I think the role of Piggy was to be Dad – a sort of Step-Dad who has to talk through Ralph to make the other’s hear his genuinely intelligent thoughts without prejudice. Ralph can make them see sense – for a while a least – but the sense comes from Piggy and the boys don’t see that. Killed for being right, to all intents and purposes, Piggy is certain that they can be rescued by working together, by holding onto something as close to a civilised life as they can. He argues that Simon’s death was accidental and they cannot be blamed while Ralph becomes consumed by guilt for the boy’s murder; he maintains that they need to work together with ‘laws’ and science but the boys, taken by their natural, darker instincts that require a better sense of self to overcome, take his words as nothing more than drivel. Piggy suffers the consequences of trying to be level-headed and just in a world that’s suddenly consumed by bad.
Piggy in the film is definitely another character who is played close to the canon, if a little more pathetic on-screen than in text. A visual you had probably no doubt built up in your mind whilst reading the book is perfectly captured in the film.
The film has Jack’s character spot on, too, I think. Jack Merridew – the one who is set solely on death, leadership and rebellion – begins both on-screen and in the canon text as a lot milder and grows into his primitive, unruly character. He’s the opposite of Ralph in this respect, who begins the story proud of his position and slowly loses his ability to keep the strength – this is most evident after Simon’s death: Ralph seeks counsel from Piggy out of true guilt and sorrow for [not stopping] Simon’s death and Piggy doesn’t console, simply remains with his idea that life is ‘scientific’ and states they can’t be blamed. If Simon was the sense of innocence between the boys, I believe Jack to be all that is wrong and unstable within a person: Simon’s death allowed for Jack to grasp a bit tighter.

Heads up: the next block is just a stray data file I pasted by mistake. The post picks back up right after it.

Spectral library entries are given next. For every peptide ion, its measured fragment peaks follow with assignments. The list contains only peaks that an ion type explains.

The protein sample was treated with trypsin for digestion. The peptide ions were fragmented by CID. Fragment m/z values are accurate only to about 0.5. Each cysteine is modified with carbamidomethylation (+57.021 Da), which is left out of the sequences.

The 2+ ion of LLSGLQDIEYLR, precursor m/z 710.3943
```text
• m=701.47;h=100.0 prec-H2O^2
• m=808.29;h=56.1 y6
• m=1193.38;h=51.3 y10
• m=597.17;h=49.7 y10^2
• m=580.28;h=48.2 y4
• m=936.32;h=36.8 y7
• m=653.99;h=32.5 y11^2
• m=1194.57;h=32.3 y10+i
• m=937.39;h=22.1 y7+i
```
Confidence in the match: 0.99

When I discussed the book with a friend who had studied it for English at school, she was hugely focused on the conch – the seashell Ralph uses to call attention – whereas I didn’t fully grasp its significance. To her, the conch was a symbol of unity and order and, then for it to be broken with the death of Piggy – the intelligence of the group – it signalled a simultaneous death to order. Thinking about it, I feel she’s right – the conch drew the children in under Ralph and Piggy’s command initially, why would it not be significant then for it to be destroyed with the only sense of true realism that came with the words of Piggy? So, kudos to Gail for that one!
For me, Golding’s characters are all embodiments of what the human mind could consider, could fragment into, when isolated and alone. Man, when without real bounds, has freedom to make choices and yet the choices they make are never for the good of others, stating mankind is naturally singular, out for themselves and selfish beyond words, even to the point of “murderous savagery”.
In all I found Lord of the Flies to be a great preconception of a social experiment – Big Brother before the TV cameras and Davina came along? It’s trippy and childish with a very ‘Peter Pan and the Lost Boys’ feel to it if, indeed, they had been 1oo% less innocent.
Darkness and the somewhat demonic workings of the human mind are evident throughout – if you’re into demonology, history or religion you’ll have no doubt worked out – as I did – the name of the book when it is considered properly. For those who are unsure, google “literal translation of Lord of the Flies” and see where you end up. I’m certain the book will take on a much darker meaning for you when you do.